The Ecology of the Lake Tahoe Basin

 

At the core of the issue of pollution is the fact that Lake Tahoe resides in a basin.It is surrounded 360 degrees by mountains.From the ridge of the mountain tops to the lake below is the basin.Anything that is burned in a basin generally stays in the basin.This is also because of the nature of air inversions that occur when a basin is present, such as at Tahoe.An air inversion refers to a condition in which the temperature of the atmosphere increases with altitude in contrast to the normal decrease with altitude.When a temperature inversion occurs, cold air underlies warmer air at higher altitudes. Inversions trap pollutants preventing them from dispersing into the upper atmosphere. And that is why burning of any kind is unwise in a basin and also why open fireplaces in new construction have been banned in the Basin and woodstoves must be upgraded to meet Phase II emission requirements.†† Consequently, while we are not against biomass burning plants in principle, we believe that all biomass burning power plants should be banned in the Basin.Lake Tahoe is a congressionally designated national treasure!††

 

To reiterate, efforts to curtail open burning of any kind in the Tahoe Basin have been ongoing for years.It is for that reason that forest waste that canít be removed has been openly burned only on rare occasions, subject to meteorological conditions.For the most part, it has been trucked out of the Basin to Cabin Creek, just south of Truckee, for processing preparatory for transport to the biomass plant in Loyalton, just north of Truckee.We favor a continuation of that activity and find unconscionable the notion of trucking forest waste back into the Basin for burning 24/7.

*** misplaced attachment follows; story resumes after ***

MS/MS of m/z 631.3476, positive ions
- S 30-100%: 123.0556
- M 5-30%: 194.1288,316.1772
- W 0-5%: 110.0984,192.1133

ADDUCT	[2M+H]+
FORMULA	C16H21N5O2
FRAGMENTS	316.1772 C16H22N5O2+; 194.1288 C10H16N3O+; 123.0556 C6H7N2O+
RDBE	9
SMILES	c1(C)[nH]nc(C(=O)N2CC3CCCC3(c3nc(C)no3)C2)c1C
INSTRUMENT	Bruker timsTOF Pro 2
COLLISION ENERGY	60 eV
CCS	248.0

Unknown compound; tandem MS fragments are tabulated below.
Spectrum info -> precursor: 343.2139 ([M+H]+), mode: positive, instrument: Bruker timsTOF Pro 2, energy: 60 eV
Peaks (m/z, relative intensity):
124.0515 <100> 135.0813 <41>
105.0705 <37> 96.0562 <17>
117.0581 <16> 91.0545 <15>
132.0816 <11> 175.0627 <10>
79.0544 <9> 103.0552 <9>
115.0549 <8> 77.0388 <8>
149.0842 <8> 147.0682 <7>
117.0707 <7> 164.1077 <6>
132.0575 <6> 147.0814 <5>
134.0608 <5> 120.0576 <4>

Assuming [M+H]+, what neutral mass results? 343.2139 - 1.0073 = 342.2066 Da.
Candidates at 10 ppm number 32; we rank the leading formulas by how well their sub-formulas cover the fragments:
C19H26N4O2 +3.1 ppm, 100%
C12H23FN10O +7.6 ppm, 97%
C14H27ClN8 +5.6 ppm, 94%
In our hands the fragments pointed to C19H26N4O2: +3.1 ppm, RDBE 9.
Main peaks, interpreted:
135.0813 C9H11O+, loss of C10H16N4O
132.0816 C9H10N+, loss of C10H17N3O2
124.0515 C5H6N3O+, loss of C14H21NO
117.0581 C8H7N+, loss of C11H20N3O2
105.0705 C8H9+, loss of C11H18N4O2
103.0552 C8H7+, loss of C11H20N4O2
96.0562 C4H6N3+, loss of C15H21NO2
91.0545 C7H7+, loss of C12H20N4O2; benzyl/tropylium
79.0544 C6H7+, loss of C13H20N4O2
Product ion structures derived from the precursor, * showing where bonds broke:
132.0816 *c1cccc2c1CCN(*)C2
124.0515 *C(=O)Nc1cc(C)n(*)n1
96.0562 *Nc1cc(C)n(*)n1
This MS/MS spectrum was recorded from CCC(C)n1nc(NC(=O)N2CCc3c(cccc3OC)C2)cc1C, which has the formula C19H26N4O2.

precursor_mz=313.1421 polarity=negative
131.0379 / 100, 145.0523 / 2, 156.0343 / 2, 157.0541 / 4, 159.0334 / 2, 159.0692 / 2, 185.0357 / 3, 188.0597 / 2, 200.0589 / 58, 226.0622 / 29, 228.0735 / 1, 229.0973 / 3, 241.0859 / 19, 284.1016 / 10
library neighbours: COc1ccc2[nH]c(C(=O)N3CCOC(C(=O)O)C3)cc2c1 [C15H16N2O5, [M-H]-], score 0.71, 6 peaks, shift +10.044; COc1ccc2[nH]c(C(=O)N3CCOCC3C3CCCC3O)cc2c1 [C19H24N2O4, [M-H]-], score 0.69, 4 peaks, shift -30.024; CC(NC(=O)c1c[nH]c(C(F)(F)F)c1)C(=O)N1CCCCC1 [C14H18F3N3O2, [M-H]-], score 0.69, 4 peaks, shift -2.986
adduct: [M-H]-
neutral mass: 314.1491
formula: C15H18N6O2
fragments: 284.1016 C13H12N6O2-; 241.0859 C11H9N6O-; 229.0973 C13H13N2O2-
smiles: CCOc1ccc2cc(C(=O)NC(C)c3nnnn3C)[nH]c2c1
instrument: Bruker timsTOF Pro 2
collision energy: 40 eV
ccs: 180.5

Moreover, we find the argument that the construction of a multimillion dollar biomass power plant primarily to reduce diesel expenses related to trucking distances when the difference is only 25 miles, absurd.If proponents want to avoid such expenses, they can build their power plant at the Cabin Creek processing facility which is outside the Basin, as has been suggested by Tom Christofk, Placer County Air Pollution Control District officer. ††All biomass materials must go there first for drying and processing into fuel regardless of whether they are then burned in Loyalton or Kings Beach.

 

And, again, locating a biomass power plant in the Basin will neither reduce open burning nor reduce forest fuels, contrary to unfounded innuendoes by Placer County.